A woman terminated from a problem solving court for violating its conditions who was then ordered to serve her 16-year sentence received a partial reversal from the Indiana Court of Appeals on Wednesday.
The judge of the Adams County Drug Court has received a public reprimand from the Indiana Supreme Court after being found in violation of four judicial ethics rules related to his dispute with other county officials on behalf of his drug court coordinator.
A northeastern Indiana judge who intervened on behalf of an employee of his drug court in a dispute with other county officials over her benefits committed judicial misconduct, an agency of the Indiana Supreme Court alleged Friday.
A bill that would remake a key component of Indiana’s criminal code overhaul sailed through the House of Representatives on Tuesday with the author saying the measure will improve the efficiency of “one of the best things” that was included in the reform of the state’s criminal and sentencing statutes.
A former corporate retreat near Henryville in southern Indiana has reopened as a drug addiction treatment center. The Wooded Glen Recovery Center started taking patients during September. Community leaders joined executives of treatment provider Summit BHC for an opening ceremony this past week.
As Indiana’s 100th problem-solving court begins operations in Pulaski County, jurists presiding over the 99 established courts praise the problem-solving initiative as an innovative approach to addressing personal and societal woes.
Disconnect between Americans with addictions and civil legal aid options was the subject of the Oct. 17 meeting of the Legal Services Corp.’s Opioid Task Force. Gathered in downtown Indianapolis ahead of LSC’s board meeting in the Circle City, the task force met to address the civil legal aid implications of the opioid epidemic.
Knox County in southwestern Indiana has landed a $500,000 federal grant that will allow officials to nearly double the county’s drug court.
Boone County is one of fewer than half a dozen counties in the state with a jail chemical addiction program. The program is voluntary and completely funded by court fees.
A complete turnover in the Supreme Court bench, an expansion of judicial training options and a continued commitment to court technology has poised the Indiana judiciary in a state of hope for the future, Chief Justice Loretta Rush said today in her State of the Judiciary address.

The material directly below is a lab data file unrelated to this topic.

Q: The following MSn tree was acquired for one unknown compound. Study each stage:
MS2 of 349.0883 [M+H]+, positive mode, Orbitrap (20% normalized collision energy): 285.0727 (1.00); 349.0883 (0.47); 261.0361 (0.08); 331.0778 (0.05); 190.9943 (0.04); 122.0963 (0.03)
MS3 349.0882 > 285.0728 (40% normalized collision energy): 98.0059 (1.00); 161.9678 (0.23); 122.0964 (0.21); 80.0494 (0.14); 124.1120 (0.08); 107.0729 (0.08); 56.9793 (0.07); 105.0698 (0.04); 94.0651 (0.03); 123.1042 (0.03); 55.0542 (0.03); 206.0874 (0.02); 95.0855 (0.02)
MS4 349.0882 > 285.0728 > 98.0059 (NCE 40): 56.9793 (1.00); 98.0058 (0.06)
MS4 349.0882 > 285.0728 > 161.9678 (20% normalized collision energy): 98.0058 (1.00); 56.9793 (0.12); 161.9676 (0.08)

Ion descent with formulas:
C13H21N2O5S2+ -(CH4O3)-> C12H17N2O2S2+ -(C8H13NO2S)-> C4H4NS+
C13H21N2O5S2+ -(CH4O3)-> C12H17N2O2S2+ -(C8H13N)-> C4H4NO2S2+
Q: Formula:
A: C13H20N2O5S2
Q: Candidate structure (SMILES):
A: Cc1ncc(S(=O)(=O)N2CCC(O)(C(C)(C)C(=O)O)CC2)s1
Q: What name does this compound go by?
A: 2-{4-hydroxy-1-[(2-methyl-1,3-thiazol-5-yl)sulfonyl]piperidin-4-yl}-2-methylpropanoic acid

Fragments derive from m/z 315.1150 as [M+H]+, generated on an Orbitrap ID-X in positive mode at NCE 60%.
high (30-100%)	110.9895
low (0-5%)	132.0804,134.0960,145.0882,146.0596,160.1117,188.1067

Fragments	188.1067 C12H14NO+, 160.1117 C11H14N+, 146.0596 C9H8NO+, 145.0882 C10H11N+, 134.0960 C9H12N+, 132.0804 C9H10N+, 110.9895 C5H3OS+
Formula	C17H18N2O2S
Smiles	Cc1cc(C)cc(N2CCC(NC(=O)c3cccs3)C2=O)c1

Eighteen people who sued after they were jailed without due process while participating in the Clark County Drug Court program have appealed summary judgment against them in their civil rights lawsuit against officials who formerly oversaw the program.
Lawyer calls the ruling against Clark County drug court plaintiffs jailed without hearings or legal representation ‘manifestly unjust.’
A teenager who was adjudicated as a juvenile delinquent after an officer conducted a warrantless search and found him in possession of a handgun and drug paraphernalia will have his adjudication reversed after the Indiana Court of Appeals determined the officer did not have reasonable suspicion to conduct the search without a warrant.
Plaintiffs who were jailed for months without due process in a southern Indiana drug court will take nothing in their federal lawsuit against drug court staff members and county sheriff who they say were responsible for violating their constitutional rights, a judge has ruled.
A man who repeatedly violated the rules and regulations of a drug court program failed to convince the Indiana Court of Appeals his ensuing advisory nine-year sentence was inappropriate.
A city south of Indianapolis is offering a drug treatment program for heroin-addicted offenders that features an Indiana-made device to ease the pain of withdrawal.
Through Recovery of Indiana, a behavioral health program aimed at reducing drug abuse rates across the state, the Front Door Opiate Reduction Initiative is launching in new locations in Indiana to give courts and law enforcement officers additional options besides jail time for drug offenders struggling with serious addictions.
As Americans debate the expanding campaign to legalize marijuana, two of the nation's most prominent human rights organizations are urging a far bolder step — the decriminalization of possession and personal use of all illicit drugs.
The chief justice of Ohio's supreme court helped bring together experts and officials from nine states, including Indiana, in a regional judicial summit on the opioid drug epidemic, even as an overdose surge sweeping nearby streets showed dramatically the scope of the problem.